Everyone seems naturally very depressed at the news from the East. It’s horrible, isn’t it, one must just go on hoping & believing that a leader will appear, but my! How he’s dawdling. I met the French Naval Attache lunching today with the Aubrey Smiths. It’s hard for such people to understand why under the circumstances we don’t have conscription, and I don’t blame them for being both annoyed with us, & they must have not a little contempt too for being too optimistically blockheaded. I hear that Mr Jack Wilson, who was nabbed by the Austrian submarine, completely lost his head at the critical moment. He threw overboard one bag of important despatches without weighting it, so that it floated on the water till the Austrians picked it up. But I heard that his other bag of important despatches was “saved owing to the presence of mind & resources of an American lady”. I wonder if she chewed the contents, or hid them up her skirts….

Meg

Letter from Meg Meade to Ralph Glyn (D/EGL/C2/2)

“It is rather absurd the way we are expected to produce every darned thing for for other countries”

Ralph Glyn’s mission to Serbia had gone well, as we can see from this letter from a colleague in the War Office, who shares the latest information and his candid views on some of our allies. The port of Cattaro (now Kotor and in Montenegro) was one of the main bases of the Austrian Navy. MO4 was the topographical section of British Intelligence. Colonel George Fraser Phillips (1863-1921) was a former Governor of Scutari.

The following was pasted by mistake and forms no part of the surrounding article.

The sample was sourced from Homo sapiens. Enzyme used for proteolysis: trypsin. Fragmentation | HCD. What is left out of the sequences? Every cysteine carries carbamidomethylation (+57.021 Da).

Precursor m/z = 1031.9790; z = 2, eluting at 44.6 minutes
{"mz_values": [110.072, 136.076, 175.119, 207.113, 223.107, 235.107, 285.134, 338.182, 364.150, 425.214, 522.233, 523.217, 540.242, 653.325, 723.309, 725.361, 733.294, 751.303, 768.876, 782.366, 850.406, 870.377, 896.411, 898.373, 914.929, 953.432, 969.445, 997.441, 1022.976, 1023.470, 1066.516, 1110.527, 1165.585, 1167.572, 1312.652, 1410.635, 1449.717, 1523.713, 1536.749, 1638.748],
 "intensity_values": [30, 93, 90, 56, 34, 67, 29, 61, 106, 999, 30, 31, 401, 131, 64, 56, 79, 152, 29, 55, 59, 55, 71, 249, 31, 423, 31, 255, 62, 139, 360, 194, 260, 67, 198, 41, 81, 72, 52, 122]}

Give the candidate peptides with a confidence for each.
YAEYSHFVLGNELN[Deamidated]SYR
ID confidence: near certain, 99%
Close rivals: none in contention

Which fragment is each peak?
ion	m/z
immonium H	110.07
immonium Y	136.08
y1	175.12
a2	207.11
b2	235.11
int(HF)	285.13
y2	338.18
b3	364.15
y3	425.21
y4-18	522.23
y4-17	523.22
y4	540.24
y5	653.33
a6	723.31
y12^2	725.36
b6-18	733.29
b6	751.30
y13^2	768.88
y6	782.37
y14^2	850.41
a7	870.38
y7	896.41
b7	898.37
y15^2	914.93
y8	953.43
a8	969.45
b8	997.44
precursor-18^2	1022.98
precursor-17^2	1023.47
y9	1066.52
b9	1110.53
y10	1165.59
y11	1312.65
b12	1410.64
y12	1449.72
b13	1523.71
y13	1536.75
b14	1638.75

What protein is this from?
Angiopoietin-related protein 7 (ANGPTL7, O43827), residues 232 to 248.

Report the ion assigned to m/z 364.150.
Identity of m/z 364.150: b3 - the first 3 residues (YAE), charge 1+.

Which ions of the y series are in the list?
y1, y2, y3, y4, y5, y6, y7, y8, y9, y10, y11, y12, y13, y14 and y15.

March 6 [1915]

War Office
Whitehall
SW

My dear Glyn

Your letters have been most interesting. The last one received was from Petrograd dated 18th February. I gave WGO a copy. I daresay I shall get another from you in a few days. The plan of Cattaro has been copied by MO4 and given to the Admiralty. The original is being taken back to Nisch by Phillips who takes this letter. Phillips you know was in Albania – commandant at Scutari – & was rather a big bug there. Lord K wished him to go out in some capacity to the Balkans so he has been fixed up as MA [Military Attache] – Serbia & Montenegro. He is going to make his HQ at Cettinje [Cetinje]. We have made it quite clear to Harrison that Phillips in no way supersedes him. Harrison will still remain as Attache with Serbian Forces in the field. We had to give in to K in the matter as we particularly wanted C B Thomson to go to Bucharest & Tom Cunninghame to Athens. The latter got to work very quick and the Greeks seem to be scratching their heads a bit as to what they are going to do. I wish they were not in such a funk of the Bulgars. None of the Balkans except perhaps Serbia quite like the idea of a Russian occupation of Constantinople.